‘People must be free to claim State Pension before 66!’ Many die before getting a penny

4 mins read


There is an incredible 20-year difference in healthy life expectancy, which measures how long people can expect to live in good health. Forcing everybody to wait until 66 to claim their State Pension punishes the poorest and those who do manual jobs, who often have to stop working years before that for health reasons.

The State Pension age is rising and rising, and will climb to 67 from 2026 and then 68 from as early as 2037.

Politicians say this is vital to keep it affordable as life expectancy rises, yet latest Office for National Statistics figures show life expectancy is now FALLING.

Baroness Ros Altmann, the award-winning later life campaigner, is calling for the State Pension age to be made more flexible.

She said people in poor health or great financial need must be free to access the State Pension early, especially if they have built up decades of qualifying National Insurance contributions.

Delaying the State Pension age for older people in poor health, unable to work and with no private pension is “inequitable”, Altmann said. “Change must be urgently considered as we are not supporting the poorest fairly.”

She said a flexible band of pension ages allowing some early access would reflect differences in healthy expectancy.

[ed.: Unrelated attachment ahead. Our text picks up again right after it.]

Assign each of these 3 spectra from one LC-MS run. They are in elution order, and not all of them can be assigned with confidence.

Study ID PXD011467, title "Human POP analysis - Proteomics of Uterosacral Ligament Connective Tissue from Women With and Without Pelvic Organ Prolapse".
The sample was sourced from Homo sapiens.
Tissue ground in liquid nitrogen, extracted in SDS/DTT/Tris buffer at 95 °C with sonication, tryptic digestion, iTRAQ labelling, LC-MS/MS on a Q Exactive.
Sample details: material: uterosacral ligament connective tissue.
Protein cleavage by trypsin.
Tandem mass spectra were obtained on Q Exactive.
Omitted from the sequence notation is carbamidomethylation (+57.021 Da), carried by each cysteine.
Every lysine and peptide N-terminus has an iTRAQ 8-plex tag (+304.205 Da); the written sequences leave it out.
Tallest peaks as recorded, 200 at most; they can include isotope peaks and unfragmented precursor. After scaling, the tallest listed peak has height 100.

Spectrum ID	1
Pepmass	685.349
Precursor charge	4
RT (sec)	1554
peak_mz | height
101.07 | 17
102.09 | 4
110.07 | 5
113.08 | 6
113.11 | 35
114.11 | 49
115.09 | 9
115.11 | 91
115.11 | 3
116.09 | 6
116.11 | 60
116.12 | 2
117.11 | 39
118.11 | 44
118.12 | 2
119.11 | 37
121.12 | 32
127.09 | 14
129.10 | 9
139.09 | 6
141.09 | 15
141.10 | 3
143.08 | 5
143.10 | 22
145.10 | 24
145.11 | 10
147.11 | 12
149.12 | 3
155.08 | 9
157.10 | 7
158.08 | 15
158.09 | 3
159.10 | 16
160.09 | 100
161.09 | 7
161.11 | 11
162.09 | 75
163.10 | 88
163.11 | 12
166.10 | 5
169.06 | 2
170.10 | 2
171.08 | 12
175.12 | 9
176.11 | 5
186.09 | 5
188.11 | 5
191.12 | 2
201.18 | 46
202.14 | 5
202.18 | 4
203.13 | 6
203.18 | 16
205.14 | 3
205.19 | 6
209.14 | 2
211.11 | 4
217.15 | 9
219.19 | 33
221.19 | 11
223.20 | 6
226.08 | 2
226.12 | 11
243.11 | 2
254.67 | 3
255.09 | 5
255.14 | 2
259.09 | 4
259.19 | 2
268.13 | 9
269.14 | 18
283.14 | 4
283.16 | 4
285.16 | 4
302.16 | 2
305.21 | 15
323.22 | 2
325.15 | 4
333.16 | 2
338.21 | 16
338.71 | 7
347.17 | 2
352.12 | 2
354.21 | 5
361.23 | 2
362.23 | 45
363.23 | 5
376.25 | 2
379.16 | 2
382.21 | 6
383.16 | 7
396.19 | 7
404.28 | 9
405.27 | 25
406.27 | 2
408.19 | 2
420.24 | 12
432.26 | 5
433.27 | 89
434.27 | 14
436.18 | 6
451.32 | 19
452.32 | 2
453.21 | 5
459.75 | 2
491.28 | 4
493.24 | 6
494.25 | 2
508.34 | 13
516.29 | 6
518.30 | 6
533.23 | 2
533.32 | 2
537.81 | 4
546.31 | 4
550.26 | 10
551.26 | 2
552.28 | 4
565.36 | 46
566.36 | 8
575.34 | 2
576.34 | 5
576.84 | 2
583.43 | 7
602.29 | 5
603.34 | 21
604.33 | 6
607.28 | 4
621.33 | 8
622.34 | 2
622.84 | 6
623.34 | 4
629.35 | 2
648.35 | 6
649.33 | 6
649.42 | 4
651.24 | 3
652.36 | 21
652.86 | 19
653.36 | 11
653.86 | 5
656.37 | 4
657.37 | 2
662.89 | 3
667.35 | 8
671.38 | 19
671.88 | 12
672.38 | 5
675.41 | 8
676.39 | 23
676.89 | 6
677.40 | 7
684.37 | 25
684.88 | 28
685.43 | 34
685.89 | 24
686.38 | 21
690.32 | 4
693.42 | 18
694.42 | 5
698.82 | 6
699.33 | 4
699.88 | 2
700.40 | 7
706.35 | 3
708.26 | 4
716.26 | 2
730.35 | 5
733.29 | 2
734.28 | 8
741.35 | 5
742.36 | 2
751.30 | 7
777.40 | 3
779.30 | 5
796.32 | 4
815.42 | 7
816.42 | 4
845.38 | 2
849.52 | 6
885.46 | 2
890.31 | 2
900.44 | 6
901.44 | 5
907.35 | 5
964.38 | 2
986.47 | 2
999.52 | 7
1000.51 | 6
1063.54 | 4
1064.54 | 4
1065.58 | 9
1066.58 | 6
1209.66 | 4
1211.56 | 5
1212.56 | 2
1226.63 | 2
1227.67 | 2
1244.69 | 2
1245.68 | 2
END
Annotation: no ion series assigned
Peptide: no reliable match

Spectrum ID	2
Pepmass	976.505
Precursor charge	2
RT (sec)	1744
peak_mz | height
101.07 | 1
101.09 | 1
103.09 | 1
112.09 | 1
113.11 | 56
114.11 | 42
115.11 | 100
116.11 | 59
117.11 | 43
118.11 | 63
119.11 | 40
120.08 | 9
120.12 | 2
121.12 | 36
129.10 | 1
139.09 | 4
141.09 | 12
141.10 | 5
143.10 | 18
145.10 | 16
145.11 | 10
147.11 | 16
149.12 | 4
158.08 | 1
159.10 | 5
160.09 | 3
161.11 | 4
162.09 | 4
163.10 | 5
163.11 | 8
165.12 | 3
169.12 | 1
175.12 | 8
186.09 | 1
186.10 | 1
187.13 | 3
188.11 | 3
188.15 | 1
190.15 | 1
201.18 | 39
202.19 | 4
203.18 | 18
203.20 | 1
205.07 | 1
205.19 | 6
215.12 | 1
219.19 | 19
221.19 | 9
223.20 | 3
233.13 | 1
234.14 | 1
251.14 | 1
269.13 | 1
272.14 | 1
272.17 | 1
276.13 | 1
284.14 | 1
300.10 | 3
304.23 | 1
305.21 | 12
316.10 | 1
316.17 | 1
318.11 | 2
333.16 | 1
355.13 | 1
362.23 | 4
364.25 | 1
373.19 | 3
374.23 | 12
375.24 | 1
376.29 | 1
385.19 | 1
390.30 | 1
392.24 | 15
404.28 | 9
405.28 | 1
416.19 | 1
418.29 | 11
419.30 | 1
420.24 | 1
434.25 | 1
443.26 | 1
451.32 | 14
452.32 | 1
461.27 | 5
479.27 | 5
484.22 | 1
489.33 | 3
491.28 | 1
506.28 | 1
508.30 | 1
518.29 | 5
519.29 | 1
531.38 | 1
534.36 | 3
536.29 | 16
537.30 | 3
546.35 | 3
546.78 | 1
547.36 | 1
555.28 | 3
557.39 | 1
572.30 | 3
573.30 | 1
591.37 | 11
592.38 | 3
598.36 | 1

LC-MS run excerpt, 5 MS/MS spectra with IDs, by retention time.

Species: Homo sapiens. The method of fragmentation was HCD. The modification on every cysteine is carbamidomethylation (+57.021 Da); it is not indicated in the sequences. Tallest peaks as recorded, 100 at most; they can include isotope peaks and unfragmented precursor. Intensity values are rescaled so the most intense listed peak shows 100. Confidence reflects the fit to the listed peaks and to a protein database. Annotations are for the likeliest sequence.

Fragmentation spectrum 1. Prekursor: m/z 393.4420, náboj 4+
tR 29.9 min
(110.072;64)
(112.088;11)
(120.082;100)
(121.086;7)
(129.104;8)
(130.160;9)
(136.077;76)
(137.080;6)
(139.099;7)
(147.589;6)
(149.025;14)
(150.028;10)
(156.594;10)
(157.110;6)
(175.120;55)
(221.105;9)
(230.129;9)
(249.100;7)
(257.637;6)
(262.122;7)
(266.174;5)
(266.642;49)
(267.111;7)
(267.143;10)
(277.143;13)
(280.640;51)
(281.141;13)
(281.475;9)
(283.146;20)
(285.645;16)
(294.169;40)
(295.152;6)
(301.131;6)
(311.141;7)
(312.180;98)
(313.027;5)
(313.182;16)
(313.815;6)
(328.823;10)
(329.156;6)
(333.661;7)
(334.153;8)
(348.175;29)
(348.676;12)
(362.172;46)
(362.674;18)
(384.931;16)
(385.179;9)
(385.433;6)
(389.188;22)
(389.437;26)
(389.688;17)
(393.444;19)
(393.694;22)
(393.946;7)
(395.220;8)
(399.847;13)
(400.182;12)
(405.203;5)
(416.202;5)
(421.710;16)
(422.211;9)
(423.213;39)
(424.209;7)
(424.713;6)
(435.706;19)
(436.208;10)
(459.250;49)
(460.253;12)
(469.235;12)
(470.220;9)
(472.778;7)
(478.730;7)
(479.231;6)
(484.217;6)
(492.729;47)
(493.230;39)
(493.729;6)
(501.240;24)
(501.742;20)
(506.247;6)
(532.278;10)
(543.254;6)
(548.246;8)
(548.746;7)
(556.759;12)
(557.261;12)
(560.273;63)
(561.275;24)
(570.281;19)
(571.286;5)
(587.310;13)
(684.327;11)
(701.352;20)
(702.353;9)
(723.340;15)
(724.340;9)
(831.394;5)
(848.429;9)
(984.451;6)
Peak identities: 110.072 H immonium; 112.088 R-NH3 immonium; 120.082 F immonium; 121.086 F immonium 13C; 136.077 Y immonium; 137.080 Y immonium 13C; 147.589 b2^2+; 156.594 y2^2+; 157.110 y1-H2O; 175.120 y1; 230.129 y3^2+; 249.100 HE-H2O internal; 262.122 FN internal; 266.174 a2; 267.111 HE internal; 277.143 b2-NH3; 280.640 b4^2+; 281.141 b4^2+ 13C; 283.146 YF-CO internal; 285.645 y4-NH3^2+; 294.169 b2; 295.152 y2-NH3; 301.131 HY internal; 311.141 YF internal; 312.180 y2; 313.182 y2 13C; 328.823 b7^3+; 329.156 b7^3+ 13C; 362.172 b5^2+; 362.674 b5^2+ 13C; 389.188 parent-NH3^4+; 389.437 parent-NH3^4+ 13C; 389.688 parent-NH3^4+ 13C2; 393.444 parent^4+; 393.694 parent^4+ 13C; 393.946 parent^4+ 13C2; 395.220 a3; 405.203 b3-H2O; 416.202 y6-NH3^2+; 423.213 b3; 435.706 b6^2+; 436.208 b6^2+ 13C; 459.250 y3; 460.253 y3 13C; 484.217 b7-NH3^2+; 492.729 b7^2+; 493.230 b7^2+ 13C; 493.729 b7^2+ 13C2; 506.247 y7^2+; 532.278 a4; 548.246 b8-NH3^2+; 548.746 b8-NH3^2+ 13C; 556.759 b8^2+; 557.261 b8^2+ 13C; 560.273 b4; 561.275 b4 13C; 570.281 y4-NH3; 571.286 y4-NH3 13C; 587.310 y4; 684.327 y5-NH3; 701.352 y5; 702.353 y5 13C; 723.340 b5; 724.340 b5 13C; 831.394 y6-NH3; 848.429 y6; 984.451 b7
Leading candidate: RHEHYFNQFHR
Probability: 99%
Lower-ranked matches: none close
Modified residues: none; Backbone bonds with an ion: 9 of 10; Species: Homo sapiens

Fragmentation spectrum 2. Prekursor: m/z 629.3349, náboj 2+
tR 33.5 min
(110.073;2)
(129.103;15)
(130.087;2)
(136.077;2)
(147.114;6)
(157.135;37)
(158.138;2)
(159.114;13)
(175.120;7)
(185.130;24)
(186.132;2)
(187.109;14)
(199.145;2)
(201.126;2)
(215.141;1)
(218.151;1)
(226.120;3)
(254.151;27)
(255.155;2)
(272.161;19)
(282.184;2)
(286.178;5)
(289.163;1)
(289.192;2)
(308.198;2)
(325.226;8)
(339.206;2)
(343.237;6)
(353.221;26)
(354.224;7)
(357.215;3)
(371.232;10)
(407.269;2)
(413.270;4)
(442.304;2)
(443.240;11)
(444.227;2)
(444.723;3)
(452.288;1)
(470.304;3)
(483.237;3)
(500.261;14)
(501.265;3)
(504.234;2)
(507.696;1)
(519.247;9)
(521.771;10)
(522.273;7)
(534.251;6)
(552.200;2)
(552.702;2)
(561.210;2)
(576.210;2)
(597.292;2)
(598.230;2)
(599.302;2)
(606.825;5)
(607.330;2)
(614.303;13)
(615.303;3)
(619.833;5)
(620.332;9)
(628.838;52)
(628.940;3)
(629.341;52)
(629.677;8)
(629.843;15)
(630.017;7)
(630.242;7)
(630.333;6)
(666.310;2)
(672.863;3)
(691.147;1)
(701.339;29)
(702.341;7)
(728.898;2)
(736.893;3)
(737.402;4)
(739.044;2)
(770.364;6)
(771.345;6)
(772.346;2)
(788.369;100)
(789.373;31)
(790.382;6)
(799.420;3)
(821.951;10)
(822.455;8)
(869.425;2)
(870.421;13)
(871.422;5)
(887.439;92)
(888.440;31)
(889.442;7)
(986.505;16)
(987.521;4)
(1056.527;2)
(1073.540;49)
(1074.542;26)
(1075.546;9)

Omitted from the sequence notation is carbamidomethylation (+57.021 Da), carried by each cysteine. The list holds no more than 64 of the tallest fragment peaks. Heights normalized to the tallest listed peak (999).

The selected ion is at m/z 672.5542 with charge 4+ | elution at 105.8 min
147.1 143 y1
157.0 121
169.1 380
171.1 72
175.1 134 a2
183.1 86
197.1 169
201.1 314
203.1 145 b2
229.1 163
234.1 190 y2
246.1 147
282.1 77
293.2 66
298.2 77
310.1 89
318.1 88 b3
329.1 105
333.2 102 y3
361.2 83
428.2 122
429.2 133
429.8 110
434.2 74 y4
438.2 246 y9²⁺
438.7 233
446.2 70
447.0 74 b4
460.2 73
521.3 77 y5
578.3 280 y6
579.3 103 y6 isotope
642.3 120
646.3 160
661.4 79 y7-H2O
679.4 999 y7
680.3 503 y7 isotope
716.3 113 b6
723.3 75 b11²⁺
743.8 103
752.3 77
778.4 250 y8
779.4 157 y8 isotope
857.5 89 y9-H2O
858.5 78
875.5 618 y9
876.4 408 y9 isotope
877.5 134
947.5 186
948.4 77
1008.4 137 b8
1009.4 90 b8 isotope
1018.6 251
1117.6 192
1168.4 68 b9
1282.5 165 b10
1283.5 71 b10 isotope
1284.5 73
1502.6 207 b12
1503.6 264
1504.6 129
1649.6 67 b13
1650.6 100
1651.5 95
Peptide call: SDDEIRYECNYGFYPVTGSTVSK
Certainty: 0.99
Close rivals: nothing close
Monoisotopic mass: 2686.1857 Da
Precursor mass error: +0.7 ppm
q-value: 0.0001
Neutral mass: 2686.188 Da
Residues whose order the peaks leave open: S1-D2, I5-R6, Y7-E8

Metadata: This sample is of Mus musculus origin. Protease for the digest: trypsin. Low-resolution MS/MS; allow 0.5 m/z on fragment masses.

Women in the poorest areas only have expected healthy life to age 51.4 and men to 52.3, while in the richest areas, men and women stay healthy into their early 70s.

“Forcing everyone to wait longer for their State Pension to start clearly has harsh impacts on the least well-off,” Altmann said.

READ MORE: Waspi women demand MPs and DWP play fair in compensation fight

Workers need to have made 35 years of qualifying National Insurance contributions to get the full basic new state pension.

In practice, many make far more and still cannot claim, Altmann said. “Even if they have worked for 50 years or more, they cannot get State Pension early.”

Private pensions allow early access from age 55, but the State Pension system does not offer this flexibility. “Many of the poorest have no workplace or private pensions, especially women.”

Those who are healthy and wealthy enough can get more State Pension if they delay taking it, but there is no option to draw it early which is unfair.

“Allowing early access as well, even at a reduced rate, could offer a lifeline, rather than the unrealistic reliance on out-of-work benefits,” Altmann added.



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